Exiled Yemen president Mansour Hadi and his government announced on Sunday that they will not participate in planned UN peace talks. Hadi insists that Houthis must withdraw from any areas they seized during their offensive, including the capital Sanaa.
This and other demands are part of a UN resolution passed in April. Hadi has always taken the view that any peace talks should simply discuss ways of implementing the UN demands. Peace talks for Hadi would more appropriately be called "surrender talks." The Houthis have already agreed at least in part with the UN resolution in order to achieve a political solution. UN envoy Ismail Ahmed says the Houthis have accepted most of the UN resolution. Hazsan Zaid, president of the Houthi-allied Haq party, claimed accepting the UN resolution is not the concern but rather the problem is its implementation:
An earlier statement about the peace talks from the UN also indicated all sides had agreed to abide by a Security Council resolution that among other things called for the Houthis to pull out of major cities as well as return arms seized. Naturally, the Houthis want something in return. The Hadi government and the Saudi coalition seem convinced that they can defeat the Houthis militarily.
There had been no talk of a ceasefire while the peace talks went on this time, and the Saudi coalition appears to be massing forces for a march towards the capital Sanaa. Hadi and the Saudis may be simply reaching for excuses not to join the talks while they press on with the battle or try to force an immediate surrender by the Houthis. Hadi talked of the Houthis being required not only to accept the UN resolution but to agree to its unconditional implementation, better phrased as "unconditional surrender" Latest reports indicate that the Saudi-led offensive has already begun and air attacks on Houthis have intensified.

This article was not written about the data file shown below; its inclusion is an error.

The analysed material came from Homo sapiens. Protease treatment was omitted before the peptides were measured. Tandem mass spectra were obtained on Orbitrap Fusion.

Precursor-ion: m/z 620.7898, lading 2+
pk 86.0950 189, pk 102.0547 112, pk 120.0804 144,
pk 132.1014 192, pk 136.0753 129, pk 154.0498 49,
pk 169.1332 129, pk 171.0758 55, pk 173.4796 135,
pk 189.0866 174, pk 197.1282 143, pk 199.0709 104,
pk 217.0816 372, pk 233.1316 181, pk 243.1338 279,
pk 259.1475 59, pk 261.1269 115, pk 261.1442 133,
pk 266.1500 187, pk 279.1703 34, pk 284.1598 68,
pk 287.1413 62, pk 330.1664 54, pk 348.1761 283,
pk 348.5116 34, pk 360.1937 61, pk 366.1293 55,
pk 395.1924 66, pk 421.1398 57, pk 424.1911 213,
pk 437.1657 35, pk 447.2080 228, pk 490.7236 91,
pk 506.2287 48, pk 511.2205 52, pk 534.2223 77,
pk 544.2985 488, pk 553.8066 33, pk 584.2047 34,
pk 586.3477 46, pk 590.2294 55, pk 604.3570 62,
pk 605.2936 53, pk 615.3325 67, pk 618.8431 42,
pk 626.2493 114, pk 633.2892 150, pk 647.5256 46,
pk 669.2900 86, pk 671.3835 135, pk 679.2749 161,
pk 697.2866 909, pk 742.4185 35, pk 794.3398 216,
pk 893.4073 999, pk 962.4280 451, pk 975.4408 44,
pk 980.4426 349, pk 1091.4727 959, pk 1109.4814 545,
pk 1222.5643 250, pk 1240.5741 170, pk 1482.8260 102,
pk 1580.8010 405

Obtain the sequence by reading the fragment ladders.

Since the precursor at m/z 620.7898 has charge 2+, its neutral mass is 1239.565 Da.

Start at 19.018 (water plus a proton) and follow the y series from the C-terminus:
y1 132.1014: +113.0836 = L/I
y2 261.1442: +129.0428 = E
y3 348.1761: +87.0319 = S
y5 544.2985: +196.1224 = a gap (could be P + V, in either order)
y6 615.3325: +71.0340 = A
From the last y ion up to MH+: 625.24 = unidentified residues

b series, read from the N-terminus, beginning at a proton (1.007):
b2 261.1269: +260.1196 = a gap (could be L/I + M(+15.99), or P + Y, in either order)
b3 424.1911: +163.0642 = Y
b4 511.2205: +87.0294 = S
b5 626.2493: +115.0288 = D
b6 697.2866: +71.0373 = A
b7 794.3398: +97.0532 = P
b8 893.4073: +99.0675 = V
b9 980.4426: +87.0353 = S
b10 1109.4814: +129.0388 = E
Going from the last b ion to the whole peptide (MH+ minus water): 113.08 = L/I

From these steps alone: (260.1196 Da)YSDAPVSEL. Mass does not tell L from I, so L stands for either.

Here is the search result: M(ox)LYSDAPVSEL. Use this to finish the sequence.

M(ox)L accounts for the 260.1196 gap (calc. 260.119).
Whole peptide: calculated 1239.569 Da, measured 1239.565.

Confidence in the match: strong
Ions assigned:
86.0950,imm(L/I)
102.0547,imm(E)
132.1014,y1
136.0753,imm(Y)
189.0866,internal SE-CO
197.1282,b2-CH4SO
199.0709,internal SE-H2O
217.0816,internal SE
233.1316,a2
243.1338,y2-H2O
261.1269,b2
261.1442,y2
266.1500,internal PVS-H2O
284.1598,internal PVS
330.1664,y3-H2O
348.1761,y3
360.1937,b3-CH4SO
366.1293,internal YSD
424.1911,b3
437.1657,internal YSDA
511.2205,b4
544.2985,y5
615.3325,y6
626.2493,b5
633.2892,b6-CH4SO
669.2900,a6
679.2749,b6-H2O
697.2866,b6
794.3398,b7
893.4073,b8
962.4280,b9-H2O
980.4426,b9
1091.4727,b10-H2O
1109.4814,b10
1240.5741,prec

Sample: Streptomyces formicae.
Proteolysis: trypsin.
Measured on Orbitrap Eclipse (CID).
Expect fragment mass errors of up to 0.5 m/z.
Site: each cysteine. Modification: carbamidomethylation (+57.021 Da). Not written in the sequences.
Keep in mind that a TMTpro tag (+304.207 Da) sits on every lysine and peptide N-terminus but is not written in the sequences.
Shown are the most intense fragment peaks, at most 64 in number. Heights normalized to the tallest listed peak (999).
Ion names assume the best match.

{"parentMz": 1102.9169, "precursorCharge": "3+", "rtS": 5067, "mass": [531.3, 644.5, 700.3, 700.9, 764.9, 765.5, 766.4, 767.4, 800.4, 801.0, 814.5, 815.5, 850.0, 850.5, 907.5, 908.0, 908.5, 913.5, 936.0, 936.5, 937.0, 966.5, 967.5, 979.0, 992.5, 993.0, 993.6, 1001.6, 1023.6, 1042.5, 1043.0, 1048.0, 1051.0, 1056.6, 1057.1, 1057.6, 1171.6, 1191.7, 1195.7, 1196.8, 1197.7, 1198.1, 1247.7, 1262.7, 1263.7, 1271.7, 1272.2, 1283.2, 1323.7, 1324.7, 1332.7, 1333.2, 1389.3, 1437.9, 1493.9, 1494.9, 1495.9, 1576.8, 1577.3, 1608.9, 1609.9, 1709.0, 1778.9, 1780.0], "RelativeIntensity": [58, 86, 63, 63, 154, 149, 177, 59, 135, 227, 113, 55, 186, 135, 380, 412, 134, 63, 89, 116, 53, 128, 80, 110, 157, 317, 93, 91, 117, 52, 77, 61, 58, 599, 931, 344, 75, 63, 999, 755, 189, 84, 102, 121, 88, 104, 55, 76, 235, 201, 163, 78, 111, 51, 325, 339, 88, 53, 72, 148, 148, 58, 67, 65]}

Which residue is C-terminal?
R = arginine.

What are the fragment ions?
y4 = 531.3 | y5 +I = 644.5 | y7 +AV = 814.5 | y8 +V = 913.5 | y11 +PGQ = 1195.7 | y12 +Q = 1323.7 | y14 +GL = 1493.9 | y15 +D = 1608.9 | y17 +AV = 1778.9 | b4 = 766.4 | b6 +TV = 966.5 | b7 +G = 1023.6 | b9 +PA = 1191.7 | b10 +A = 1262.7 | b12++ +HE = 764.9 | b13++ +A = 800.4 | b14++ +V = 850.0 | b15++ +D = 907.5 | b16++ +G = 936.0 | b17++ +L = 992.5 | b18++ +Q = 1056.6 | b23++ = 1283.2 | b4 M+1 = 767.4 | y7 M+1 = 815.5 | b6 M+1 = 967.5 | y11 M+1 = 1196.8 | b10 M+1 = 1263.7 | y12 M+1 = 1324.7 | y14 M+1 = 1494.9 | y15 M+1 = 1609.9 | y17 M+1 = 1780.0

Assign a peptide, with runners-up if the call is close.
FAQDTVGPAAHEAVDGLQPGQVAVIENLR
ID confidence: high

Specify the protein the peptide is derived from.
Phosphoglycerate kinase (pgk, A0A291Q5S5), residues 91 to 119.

UN Human Rights chief Zeid al-Hussein called for an independent inquiry into violations of human rights by both sides in the conflict. The Saudi-led coalition has used cluster bombs in northern Yemen, and bombed civilian areas in some cities, as well as targeted port facilities in Hodeida occupied by the Houthis. The port is a key area for UN delivery of aid to Houthi-controlled areas. The Houthis are accused of shelling civilian areas. Al-Hussein claimed that more than 2,000 civilians had been killed and another 4,000 wounded in the conflict. He also said 21 million people or 80 percent of the population needed humanitarian aid.
Al Qaeda in the Arab Peninsula(AQAP) has been able to turn the conflict to its advantage. It has extended considerably the range of territory it controls and forged close alliances with various Sunni tribal leaders to battle the Houthis. The US has continued sporadic drone attacks on the group but the Saudi coalition forces have not bombed nor even joined battle with AQAP. Apparently, they see the battle against the Houthis as the first order of business. However, once the Houthis are cleared from an area AQAP may advance. It appears to already have control of a part of the port of Aden. The many foreign troops now in Yemen will have problems with the Southern Movement militia as well. They often clashed with the Hadi government when it was in power. Now with the help of the foreign troops they have control of Aden and other parts of the south. They will demand autonomy or even separation of the south as their reward for driving out the Houthis. Even if the Saudis eventually are able to take most of Yemen from the Houthis their problems will be far from over. As indicated in the appended video, earlier the Hadi government had said it would attend the planned peace talks.
The Houthis have accepted to withdraw their forces and hand in the arms they seized, but want to ensure they take place in a manner that doesn't keep Yemen lawless. Withdrawing forces with no replacement for security will allow al Qaeda to take control, as they did in southern provinces."